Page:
After that, it was just detailing everything. I had about the same progress for the yak.
I had a bit of trouble deciding what I wanted with the fur. I wanted him to look ‘poofy’, but instead looked too bulky, so I decided to shave him a bit more. When I was fixing the flow of the fur, it seemed like just straight lines looked a bit boring to me, and didn’t have the flair that I wanted it to have, the thing that made it stand apart from the usual designs. Using the Spiral brush in Zbrush made it possible to add some really nice curls in there!
At this point, I only had month left before I had to hand in my project. Because of that, a lot of the work during this phase was just ‘going with the flow’.
I had one thing in mind, and that was that I wanted them to walk along a road that had some remains of ruins in the background. With that in mind, I created a few different tiling textures for the terrain. I put it all together in Substance Designer to combine the clovers with the rocks.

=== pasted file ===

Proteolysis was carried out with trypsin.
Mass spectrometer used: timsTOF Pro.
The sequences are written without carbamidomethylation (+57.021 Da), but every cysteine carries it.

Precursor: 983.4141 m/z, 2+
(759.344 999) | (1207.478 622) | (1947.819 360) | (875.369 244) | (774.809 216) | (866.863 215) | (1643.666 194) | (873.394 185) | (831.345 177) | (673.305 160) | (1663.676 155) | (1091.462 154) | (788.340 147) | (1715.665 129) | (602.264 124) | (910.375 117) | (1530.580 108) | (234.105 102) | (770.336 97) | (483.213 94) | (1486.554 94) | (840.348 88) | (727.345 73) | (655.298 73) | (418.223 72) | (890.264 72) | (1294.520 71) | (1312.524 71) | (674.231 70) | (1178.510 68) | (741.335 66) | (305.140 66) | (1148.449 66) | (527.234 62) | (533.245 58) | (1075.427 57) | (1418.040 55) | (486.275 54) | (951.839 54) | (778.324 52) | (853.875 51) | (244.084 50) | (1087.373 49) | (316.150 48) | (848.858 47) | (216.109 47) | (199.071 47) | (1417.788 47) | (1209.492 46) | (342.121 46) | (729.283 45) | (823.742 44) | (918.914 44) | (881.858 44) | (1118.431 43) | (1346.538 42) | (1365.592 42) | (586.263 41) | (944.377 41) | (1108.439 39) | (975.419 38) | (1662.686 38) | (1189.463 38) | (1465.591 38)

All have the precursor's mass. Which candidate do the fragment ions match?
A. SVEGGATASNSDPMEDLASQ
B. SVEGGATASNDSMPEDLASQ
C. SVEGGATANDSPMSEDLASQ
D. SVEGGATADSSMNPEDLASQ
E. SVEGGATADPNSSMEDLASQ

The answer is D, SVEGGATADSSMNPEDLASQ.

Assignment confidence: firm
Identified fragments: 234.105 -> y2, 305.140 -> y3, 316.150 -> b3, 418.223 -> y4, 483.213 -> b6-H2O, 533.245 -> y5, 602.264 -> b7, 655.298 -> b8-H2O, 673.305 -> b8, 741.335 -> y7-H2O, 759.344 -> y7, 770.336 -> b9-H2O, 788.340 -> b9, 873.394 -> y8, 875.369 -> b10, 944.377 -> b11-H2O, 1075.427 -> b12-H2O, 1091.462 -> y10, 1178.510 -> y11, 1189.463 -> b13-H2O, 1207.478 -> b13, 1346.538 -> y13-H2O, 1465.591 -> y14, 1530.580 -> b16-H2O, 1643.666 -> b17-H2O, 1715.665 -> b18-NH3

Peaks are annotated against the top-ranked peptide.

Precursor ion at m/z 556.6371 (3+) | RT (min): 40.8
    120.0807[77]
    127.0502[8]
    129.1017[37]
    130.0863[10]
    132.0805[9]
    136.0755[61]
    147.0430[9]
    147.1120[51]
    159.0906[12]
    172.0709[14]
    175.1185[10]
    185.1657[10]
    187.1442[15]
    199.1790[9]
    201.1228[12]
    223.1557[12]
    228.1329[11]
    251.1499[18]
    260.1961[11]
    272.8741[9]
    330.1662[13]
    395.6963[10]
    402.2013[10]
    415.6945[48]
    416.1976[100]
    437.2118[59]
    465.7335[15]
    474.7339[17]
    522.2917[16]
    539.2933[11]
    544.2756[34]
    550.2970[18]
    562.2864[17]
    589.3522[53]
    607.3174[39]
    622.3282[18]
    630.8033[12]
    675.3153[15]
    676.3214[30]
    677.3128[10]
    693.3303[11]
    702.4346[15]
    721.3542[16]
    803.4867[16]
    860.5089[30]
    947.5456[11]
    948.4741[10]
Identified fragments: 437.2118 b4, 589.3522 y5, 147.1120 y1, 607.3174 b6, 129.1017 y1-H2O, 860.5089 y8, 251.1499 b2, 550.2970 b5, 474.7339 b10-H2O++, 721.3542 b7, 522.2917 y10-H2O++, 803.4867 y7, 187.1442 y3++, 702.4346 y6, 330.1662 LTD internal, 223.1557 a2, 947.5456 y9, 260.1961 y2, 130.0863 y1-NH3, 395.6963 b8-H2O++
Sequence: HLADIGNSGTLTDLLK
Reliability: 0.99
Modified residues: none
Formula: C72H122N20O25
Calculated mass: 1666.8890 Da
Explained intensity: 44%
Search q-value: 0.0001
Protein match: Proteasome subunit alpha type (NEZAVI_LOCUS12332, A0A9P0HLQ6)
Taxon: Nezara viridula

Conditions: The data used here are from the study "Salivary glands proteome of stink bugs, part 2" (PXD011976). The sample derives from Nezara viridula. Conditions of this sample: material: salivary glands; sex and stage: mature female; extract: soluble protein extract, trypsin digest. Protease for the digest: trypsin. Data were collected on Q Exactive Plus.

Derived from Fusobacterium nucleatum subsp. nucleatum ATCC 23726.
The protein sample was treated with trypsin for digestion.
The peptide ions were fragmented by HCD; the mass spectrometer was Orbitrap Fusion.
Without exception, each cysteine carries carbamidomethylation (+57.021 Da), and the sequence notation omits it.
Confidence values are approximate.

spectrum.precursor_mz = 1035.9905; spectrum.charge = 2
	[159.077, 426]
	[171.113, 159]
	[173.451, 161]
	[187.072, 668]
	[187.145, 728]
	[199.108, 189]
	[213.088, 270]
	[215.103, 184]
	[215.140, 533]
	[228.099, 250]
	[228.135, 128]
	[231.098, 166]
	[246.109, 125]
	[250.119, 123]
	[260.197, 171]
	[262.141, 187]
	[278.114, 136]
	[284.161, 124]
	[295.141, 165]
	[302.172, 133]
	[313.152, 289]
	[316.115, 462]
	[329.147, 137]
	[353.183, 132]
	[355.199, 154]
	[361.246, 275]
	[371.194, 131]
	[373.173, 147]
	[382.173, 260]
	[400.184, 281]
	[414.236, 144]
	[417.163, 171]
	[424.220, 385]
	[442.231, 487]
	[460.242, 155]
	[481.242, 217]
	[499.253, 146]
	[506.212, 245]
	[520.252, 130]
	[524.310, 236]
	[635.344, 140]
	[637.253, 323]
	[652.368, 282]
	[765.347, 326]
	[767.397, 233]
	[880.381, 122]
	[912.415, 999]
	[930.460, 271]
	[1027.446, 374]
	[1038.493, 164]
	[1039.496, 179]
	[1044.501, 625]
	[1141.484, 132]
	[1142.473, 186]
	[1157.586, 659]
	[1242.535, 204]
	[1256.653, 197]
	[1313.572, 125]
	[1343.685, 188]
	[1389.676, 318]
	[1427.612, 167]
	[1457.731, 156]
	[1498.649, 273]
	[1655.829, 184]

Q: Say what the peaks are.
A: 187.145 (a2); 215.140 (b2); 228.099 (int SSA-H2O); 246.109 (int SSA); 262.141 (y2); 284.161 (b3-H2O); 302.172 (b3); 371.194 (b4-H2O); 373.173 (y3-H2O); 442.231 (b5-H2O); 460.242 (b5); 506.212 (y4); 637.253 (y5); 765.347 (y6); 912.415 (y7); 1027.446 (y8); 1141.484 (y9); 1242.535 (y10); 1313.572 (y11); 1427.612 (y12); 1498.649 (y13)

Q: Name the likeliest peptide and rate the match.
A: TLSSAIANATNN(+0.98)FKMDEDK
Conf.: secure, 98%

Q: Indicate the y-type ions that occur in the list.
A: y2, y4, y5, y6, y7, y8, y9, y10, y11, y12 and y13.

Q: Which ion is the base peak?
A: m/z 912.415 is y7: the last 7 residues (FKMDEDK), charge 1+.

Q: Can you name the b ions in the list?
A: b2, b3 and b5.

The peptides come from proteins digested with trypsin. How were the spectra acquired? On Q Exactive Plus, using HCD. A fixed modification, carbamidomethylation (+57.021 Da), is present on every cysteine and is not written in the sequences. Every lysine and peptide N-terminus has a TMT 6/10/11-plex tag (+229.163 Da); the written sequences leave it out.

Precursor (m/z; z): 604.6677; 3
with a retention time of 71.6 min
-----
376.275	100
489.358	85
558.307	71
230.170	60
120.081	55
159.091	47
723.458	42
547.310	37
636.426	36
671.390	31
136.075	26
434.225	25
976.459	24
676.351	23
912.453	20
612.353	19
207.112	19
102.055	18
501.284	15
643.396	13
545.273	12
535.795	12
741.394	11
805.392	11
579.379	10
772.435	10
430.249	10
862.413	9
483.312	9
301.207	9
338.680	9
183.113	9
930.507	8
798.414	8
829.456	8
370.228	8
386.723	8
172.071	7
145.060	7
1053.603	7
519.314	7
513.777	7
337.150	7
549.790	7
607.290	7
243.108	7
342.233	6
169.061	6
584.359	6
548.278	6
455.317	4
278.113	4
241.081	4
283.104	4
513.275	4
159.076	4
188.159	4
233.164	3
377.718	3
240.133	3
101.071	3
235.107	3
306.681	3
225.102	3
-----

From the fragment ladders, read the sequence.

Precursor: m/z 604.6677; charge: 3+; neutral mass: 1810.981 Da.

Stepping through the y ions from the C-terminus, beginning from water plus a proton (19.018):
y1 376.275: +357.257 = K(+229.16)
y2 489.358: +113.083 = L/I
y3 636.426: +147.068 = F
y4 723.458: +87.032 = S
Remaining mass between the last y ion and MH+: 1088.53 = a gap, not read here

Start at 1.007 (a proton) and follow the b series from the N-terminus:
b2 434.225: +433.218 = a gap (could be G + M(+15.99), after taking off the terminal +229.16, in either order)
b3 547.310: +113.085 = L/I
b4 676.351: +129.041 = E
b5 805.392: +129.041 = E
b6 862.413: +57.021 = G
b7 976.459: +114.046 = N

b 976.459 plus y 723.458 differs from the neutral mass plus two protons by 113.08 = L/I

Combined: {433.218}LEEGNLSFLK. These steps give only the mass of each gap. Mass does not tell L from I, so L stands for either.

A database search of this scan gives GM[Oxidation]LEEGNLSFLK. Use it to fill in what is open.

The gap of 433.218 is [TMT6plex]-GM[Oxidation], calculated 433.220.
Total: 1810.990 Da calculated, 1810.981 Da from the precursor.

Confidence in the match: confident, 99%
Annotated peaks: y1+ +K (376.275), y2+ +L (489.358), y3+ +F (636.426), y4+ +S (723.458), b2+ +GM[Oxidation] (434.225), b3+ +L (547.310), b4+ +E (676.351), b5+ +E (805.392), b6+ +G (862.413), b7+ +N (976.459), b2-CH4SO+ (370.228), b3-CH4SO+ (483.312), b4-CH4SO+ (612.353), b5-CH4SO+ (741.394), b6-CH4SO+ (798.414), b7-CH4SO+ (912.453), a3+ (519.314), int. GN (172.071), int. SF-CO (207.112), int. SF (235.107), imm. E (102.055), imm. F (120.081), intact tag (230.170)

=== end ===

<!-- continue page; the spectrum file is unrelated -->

Since the rock I sculpted has the same textures as the terrain, I can easily take the rocks and duplicate them along the rock wall part to give them more height variation instead of just having a flat plane.
After that, I sculpted the rest of the foliage in Zbrush, as well as the ruins. This keeps it easier for me to keep the stylization in there as well. I also sculpted some bark for the trees, using the same method as the rocks.
These are some of the textures I made for the trees. I simply replaced the default textures from Speedtree with my own custom made ones! Before finishing the assets, I made sure to remove a bit of the normal map information to reduce the noise a bit, otherwise it would look too noisy in the overall scene.
There was one small issue I had with the foliage, and that’s that the same color green everywhere got a bit repetitive. Luckily, I knew what I could do to make it look different.
By picking the object position offset, I could assign random values to the color. With another slider, I could choose how much of a contrast there would be between the plants. This is a great way of breaking up the repetitive colors!
Like I mentioned before, I didn’t have a concrete plan as to what to do with the ruins, I simply constructed it with the modular building blocks I made. In the end, I decided to go with the idea of 2 broken bridged buildings. Here is a small progress image!
At this point, I felt like some things were missing. The buildings looked too plain! I decided to look into some Shader forge magic to see if I could spice things up a bit.